Merlin, Great Swamp NWR, NJ, Jan. 26, 2016 (photo by Mike Newlon)

A Brown Thrasher and Gray Catbird were seen in the Swamp before last weekend’s storm, but not since although several Eastern Towhees continue (Chuck Hantis).

Brown Thrasher, Great Swamp NWR, Jan. 22, 2016 (photo by Chuck Hantis)

Brown Thrasher, Great Swamp NWR, Jan. 22, 2016 (photo by Chuck Hantis)


Other Birds

Redheads can be found where water is open, as exemplified by one at Clyde Potts Reservoir and two at Lake Hopatcong today (Alan Boyd).

Redhead, Clyde Potts Res., NJ, Jan. 29, 2016 (photo by Alan Boyd)

Redhead, Clyde Potts Res., NJ, Jan. 29, 2016 (photo by Alan Boyd)


Pine Siskins put in appearances at feeders in Morris Twp. and Brookside last weekend but are not reported since.



View local eBird checklists in the mocosocoBirds region via eBird’s Region Explorer. Use the following links:

The eBird Hotspot Primer is here and can also be accessed via the Hotspot menu item on the mocosocoBirds.com website.


@mocosocoBirds at Twitter is another communications stream. Instant field reports and links of interest are tweeted throughout the day. The latest tweets appear on the sidebar of this page. One can follow mocosocoBirds at Twitter or link to @mocosocoBirds.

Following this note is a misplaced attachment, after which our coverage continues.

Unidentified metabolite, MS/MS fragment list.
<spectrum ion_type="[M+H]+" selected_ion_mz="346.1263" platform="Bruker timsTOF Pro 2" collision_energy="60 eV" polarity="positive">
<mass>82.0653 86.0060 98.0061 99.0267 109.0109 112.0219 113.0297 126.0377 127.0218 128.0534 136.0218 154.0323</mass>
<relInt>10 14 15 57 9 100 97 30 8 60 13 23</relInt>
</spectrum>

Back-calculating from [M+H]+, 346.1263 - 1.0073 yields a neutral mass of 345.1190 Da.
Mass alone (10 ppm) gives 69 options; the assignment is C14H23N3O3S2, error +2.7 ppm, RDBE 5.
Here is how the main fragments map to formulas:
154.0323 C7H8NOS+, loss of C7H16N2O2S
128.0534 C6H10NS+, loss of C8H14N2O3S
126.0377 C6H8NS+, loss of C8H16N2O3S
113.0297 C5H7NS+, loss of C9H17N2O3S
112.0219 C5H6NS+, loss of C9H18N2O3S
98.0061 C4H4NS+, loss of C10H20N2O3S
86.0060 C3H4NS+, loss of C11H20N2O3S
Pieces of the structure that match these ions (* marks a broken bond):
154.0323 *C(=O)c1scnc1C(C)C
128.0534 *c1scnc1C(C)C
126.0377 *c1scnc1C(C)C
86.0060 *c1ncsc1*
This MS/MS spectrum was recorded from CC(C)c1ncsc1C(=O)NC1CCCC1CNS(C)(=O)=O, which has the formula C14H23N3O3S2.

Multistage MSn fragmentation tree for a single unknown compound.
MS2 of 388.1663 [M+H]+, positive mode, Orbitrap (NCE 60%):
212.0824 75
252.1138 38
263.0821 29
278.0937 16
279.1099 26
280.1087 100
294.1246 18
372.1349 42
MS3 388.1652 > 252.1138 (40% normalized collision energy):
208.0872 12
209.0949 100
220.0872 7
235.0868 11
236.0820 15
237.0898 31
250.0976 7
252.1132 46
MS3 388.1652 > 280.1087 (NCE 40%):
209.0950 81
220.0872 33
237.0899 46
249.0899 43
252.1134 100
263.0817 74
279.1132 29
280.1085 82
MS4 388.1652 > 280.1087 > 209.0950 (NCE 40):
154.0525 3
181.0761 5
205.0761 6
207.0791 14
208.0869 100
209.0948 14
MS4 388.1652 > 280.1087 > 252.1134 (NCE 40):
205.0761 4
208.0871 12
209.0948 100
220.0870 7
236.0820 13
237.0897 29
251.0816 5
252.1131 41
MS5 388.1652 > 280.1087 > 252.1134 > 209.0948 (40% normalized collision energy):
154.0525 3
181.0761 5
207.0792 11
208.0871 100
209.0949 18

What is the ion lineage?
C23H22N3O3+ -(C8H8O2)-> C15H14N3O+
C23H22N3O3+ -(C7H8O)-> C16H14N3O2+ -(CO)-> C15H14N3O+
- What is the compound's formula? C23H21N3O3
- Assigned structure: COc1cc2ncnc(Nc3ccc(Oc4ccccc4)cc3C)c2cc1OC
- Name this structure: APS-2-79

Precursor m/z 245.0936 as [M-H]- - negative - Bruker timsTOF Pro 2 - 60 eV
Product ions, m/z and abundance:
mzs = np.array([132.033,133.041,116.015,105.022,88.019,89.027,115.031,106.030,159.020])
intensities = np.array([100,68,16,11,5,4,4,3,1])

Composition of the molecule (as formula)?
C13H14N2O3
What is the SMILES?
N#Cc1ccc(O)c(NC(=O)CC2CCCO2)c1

The mocosocoBirds Facebook page is located here and also posts timely information not found on the mocosocoBirds web site.


Finis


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32nd Southwest Morris Winter Bird Count – Jan. 17, 2016

Here are the results of the 32nd annual Southwest Morris Winter Bird Count, Sunday January 17, 2016. Weather conditions were cloudy skies with temperatures reaching the 38 degree Fahrenheit range as the day progressed. A light snow fell in the mid-to late afternoon as the temperature dropped.

81 species were tallied. The continuing Long-tailed Duck of Clyde Potts Reservoir is a first-time occurrence for the count.

Chester is the center point for the count circle. Most of the routes are in Morris County. A few routes spill into Warren and Sussex Counties.

The following compilation and notes are by the count’s founder, David Harrison. Significant species, whether found or missed, are in bold letters.

Cackling Goose – 1 (only the 3rd time on count)
Canada Goose – 6423
Mute Swan – 25
Wood Duck – 1
Gadwall – 10
American Wigeon (missed for only the 11th time on count)
American Black Duck – 38
Mallard – 231 (lowest total ever)
Northern Pintail (missed for only the 9th time on count)
Green-winged Teal – 17
Ring-necked Duck – 89
Greater Scaup – 1 (only the 4th time on count)
Lesser Scaup – 10 (only the 8th time on count)
Long-tailed Duck – 1 (first time ever on count)
Bufflehead – 4
Common Goldeneye – 1
Hooded Merganser – 99 (new high count)
Common Merganser – 245 (new high count)
Ruddy Duck – 59
Wild Turkey – 37
Ring-necked Pheasant – 1
Pied-billed Grebe – 2 (only the 9th time on count)